The political odyssey of Wallace, who went from a young war veteran entering politics advocating progressive policies, only later to descend into the politics of racism following the loss of his lifetime dream of being elected Governor of Alabama in 1958, is a case study in unbridled ambition.
His use of demagoguery for the purposes of attaining political power and playing on racial fears catapulted him into the national spotlight for more than a decade. He would become even more of an enigma later in his political career by being returned to the governor's mansion in 1983 with the overwhelming support of the black people of Alabama whom he once sought to deny equal protection under the law.
But Monday January 14, 1963 and his subsequent actions that year have gone a long way, fairly or unfairly, in defining who Wallace was -- along with his lasting impact on the political discourse up to the present day. In fact, Wallace's inauguration speech may have set the tone for the year that would be one of hope and hostility.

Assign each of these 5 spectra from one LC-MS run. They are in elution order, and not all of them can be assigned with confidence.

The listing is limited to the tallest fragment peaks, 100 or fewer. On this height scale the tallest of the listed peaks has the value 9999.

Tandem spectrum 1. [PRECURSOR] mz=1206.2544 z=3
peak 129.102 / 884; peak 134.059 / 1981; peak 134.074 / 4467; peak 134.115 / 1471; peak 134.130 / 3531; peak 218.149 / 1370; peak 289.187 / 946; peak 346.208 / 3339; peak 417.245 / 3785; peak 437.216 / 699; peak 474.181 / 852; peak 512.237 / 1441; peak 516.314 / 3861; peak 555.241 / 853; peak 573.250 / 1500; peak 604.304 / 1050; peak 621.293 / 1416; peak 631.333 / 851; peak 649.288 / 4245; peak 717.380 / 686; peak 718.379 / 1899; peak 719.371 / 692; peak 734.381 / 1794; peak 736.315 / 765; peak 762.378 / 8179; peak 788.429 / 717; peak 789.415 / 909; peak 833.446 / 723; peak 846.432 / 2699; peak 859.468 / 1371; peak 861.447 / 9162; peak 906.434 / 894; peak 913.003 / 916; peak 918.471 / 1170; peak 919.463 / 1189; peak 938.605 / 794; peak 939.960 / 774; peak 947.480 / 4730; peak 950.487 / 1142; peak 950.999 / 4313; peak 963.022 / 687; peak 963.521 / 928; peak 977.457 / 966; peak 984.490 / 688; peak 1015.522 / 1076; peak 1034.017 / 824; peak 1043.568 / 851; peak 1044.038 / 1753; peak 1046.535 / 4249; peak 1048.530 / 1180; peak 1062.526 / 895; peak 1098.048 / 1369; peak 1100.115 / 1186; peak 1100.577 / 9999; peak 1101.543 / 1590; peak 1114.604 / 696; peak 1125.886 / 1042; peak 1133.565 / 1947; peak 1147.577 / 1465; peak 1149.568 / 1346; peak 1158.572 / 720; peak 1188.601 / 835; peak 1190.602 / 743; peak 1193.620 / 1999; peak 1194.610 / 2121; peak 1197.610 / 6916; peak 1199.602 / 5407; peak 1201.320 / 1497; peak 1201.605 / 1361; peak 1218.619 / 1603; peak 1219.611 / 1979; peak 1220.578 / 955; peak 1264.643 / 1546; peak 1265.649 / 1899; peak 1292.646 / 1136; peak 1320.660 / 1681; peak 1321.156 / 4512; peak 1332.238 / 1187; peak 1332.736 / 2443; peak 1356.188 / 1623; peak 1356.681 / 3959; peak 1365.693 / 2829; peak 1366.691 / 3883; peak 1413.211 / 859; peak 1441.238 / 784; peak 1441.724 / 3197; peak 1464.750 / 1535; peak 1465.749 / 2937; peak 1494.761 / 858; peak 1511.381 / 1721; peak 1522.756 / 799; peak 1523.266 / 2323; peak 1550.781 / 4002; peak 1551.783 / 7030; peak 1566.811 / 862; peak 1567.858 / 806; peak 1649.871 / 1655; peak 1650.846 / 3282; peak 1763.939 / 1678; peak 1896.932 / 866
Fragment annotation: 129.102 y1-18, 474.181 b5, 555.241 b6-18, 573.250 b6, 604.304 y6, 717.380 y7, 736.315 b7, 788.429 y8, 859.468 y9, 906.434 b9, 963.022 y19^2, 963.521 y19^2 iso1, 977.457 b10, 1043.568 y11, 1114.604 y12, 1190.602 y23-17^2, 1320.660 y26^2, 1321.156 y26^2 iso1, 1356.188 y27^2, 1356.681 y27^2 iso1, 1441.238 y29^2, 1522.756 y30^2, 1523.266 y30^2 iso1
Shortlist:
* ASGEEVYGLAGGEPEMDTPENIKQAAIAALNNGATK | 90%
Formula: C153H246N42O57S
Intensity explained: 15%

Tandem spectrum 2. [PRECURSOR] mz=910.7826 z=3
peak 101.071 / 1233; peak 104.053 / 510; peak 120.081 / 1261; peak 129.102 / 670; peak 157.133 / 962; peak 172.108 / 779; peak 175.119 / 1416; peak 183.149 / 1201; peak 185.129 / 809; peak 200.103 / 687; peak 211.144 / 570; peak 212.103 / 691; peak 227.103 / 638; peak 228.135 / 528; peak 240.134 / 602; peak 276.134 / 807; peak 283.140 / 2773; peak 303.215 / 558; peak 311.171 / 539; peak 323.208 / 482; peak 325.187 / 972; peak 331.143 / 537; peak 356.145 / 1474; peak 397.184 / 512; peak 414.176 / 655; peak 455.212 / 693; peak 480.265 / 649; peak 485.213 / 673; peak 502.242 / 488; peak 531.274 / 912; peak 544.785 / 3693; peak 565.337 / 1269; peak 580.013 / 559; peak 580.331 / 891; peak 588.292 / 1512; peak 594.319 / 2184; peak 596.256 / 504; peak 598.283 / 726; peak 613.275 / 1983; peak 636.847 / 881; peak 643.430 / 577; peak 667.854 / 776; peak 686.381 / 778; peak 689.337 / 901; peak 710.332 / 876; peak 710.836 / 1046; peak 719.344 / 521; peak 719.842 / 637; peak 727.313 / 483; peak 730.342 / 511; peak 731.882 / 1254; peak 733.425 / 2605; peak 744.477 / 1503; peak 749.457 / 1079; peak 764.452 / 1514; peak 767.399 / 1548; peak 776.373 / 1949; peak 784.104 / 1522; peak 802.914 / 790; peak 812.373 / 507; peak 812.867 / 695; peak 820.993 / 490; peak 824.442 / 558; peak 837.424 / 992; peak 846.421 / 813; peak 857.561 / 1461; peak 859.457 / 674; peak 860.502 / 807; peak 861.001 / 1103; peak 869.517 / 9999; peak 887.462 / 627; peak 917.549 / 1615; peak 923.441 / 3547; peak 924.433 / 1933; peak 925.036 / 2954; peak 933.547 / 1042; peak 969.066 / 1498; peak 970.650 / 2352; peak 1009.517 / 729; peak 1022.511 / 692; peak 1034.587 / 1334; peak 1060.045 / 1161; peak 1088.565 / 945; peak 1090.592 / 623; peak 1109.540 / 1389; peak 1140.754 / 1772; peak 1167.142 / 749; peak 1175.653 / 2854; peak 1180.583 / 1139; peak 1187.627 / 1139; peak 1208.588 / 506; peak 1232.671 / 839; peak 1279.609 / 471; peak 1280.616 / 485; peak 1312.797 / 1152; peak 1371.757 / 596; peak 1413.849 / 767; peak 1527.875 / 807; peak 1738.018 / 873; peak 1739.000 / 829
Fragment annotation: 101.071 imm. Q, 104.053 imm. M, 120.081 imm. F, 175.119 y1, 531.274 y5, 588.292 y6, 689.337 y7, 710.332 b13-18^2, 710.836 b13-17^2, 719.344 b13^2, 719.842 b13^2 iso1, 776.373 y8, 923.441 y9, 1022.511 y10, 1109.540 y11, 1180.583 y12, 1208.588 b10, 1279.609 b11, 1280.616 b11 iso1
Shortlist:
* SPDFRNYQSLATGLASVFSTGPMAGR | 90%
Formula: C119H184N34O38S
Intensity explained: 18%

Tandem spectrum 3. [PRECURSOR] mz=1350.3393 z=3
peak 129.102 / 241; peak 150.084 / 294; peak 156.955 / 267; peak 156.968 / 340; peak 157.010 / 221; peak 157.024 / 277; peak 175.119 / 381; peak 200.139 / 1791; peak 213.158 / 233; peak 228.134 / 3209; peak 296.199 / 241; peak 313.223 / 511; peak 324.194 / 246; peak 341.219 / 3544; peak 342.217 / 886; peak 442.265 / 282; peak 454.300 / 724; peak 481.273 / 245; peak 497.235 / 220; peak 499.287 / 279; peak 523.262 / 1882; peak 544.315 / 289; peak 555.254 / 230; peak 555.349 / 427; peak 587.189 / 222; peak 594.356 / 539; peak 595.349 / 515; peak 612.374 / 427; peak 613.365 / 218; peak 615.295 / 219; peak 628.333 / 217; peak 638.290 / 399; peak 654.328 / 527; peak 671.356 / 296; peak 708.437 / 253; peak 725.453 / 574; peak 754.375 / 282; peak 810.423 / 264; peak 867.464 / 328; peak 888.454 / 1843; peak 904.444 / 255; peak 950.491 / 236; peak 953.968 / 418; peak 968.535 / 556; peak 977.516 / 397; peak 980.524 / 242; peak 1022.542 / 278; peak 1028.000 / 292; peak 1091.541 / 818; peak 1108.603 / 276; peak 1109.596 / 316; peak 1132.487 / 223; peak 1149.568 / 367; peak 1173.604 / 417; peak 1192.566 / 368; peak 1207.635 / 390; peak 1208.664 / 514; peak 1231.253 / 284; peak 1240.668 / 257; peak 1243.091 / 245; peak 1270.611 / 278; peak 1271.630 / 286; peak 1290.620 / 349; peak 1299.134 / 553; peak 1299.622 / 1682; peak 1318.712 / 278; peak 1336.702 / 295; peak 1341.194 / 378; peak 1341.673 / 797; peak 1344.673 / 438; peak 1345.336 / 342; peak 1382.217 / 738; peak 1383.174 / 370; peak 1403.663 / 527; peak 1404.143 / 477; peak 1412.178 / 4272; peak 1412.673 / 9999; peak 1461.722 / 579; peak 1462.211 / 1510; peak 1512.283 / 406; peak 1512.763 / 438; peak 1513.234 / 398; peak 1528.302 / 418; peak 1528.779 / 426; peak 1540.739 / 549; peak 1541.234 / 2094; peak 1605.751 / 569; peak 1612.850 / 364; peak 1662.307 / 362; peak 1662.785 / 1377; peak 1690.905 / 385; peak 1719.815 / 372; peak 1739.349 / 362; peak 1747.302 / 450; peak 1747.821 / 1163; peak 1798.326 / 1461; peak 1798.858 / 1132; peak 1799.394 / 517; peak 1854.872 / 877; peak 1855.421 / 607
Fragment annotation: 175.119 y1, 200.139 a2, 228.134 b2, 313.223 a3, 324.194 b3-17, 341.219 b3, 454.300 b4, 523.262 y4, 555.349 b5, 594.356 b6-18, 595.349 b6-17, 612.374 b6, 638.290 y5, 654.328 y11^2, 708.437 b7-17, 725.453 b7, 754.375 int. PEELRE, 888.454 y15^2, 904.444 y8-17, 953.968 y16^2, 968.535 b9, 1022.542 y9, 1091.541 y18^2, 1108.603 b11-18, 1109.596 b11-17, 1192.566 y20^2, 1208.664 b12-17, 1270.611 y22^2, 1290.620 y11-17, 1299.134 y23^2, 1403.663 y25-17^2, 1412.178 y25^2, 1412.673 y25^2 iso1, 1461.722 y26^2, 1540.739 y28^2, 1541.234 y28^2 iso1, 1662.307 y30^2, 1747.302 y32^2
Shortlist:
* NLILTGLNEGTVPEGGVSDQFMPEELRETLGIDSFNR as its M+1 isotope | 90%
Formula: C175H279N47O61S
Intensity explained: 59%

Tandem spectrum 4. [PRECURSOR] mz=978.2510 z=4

January 14, 1963 was the coldest day on record in almost 80 years, but that did not deter huge crowds from celebrating the inauguration of the man who had adopted the slogan during his campaign: "Stand Up for Alabama."
Thirteen days after the centennial of the Emancipation Proclamation declaring "that all persons held as slaves" within the rebellious states "are, and henceforward shall be free," standing where Davis took the oath of office as President of the Confederacy, Wallace was on the brink of becoming the standard bearer for a politics that claimed to be supported by the Constitution, but in essence may be better defined as the pabulum of hate.